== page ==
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Wobbler Syndrome

(Cervical Spondylopathy)

What is Wobbler Syndrome?

Wobbler syndrome is the common term for cervical spondylopathy, a neurological disease that affects the development of the bones in the neck and spine. These bones result in the compression of the spinal cord, which affects the transmission of nerve signals that go between the brain and the body.

Wobbler syndrome gets its name in reference to the characteristic ‘wobbly’ walking style which many dogs develop, where they take short ‘floating’ steps with their front limbs. It’s largely a genetic condition, although some dietary factors can contribute to its development.

What are the symptoms of Wobbler Syndrome?

As mentioned before, the main sign of wobbler syndrome is an uncoordinated, wobbly gait. Dogs may stumble, sway from side to side or scuff their feet, and their legs will appear weak.

Other symptoms of wobbler syndrome include:

  • Inability to walk
  • Difficulty turning
  • Paralysis of one or all limbs
  • Difficulty lowering head
  • Incontinence
  • Wide based stance
  • Signs of discomfort or pain around the neck
  • Reluctance to jump

Symptoms can appear at any stage in life, and the onset is usually slow and gradual. The condition often affects larger dogs such as Great Danes, Irish Wolfhounds and Dobermans, but can also be seen in some smaller dogs.

How is it diagnosed?

In order to diagnose wobbler syndrome we will typically start with an X-ray of the spine and neck, to see if there are any abnormalities in the bones. We’ll then carry out advanced imaging scanning in order to see what is compressing the spinal cord. An MRI scan will identify how many compressions there may be, as well as allowing us to look at the discs between vertebrae. A CT scan allows us to understand more about the shape of the bones within the vertebrae. This not only helps us to diagnose the condition, but also determine the best method of treatment.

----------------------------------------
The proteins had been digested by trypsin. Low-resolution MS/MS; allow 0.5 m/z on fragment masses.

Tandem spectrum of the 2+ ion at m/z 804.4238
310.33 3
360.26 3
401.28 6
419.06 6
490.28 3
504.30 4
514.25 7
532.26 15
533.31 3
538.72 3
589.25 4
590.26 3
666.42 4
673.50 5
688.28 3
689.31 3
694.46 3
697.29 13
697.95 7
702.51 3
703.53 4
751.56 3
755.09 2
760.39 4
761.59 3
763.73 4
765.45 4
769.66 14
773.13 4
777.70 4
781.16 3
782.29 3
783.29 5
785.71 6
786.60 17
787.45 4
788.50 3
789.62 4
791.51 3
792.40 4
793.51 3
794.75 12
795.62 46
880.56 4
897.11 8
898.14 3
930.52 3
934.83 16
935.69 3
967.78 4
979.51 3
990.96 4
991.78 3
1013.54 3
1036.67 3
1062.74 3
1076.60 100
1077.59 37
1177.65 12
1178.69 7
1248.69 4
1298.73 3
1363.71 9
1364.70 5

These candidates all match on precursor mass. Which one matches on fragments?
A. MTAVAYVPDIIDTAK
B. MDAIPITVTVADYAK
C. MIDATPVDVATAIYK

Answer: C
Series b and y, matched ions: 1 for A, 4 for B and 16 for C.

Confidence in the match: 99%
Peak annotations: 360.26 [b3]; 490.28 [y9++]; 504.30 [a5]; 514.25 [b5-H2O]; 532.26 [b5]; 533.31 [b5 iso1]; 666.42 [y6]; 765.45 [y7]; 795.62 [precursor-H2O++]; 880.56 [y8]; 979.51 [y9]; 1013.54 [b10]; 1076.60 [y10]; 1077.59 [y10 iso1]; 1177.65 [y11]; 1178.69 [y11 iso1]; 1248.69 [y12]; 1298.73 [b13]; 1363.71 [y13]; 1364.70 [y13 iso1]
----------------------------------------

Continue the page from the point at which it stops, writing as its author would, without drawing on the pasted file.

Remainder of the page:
Alongside any physical examination and imaging, we may also take some bloods or spinal fluids, which we’ll send to a lab to help us further confirm the diagnosis.

How do we treat Wobbler Syndrome?

There are a few ways we can treat wobbler syndrome. The best method will vary depending on the severity of the condition and the general health of your pet.

Non-surgical treatment

For older dogs, or those whose surgical outlook is poor, we’ll opt for non-surgical management of the condition. While not a cure, it will allow for some stablisation. Non-surgical treatment options include:

  • Exercise restriction – Your dog should rest completely in the short term, while their exercise should be modified in the long term, including avoiding jumping and climbing and going for short walks rather than long ones.
  • Anti-inflammatories – Some pets will benefit from anti-inflammatories to reduce swelling, as well as additional painkillers, particularly if they show signs of neck pain.
  • Physical and hydrotherapy – Rehabilitative services like these can help to ease symptoms, rebuild strength and improve mobility.


Surgery is the most effective form of treatment, with the aim being to try and relieve the compression on the spinal cord. There are two types of surgical treatment available:

  • Decompressive surgery – This type of surgery involves removing a window of bone from the spinal canal. This allows us to remove any disc material that’s adding to the compression.
  • Vertebral distraction-fusion – This surgery involves stretching the abnormal vertebral tissue in order to reduce the compression. They vertebrae may also be fused so as to stabilise it.

All surgery is carried out by one of our highly experienced specialists. They will explain the procedure in depth beforehand, as well as highlight any potential complications.

What is the prognosis?

The success of treatment depends on a number of factors, including the number and type of compressions, as well as the age and weight of the dog.

In general the outlook for dogs with wobbler syndrome is good. As with most surgical procedures, there is a small chance that the patient may have complications, but many if not most dogs go on to have an improved quality of life. For dogs who have non-surgical treatment, their condition will need managing throughout their lives.

We’re always here to help should you have any questions or concerns about your pet’s condition – just drop us a message or give us a call. If you’re a veterinary professional and wish to make a referral, head on over to our referrals page for more information.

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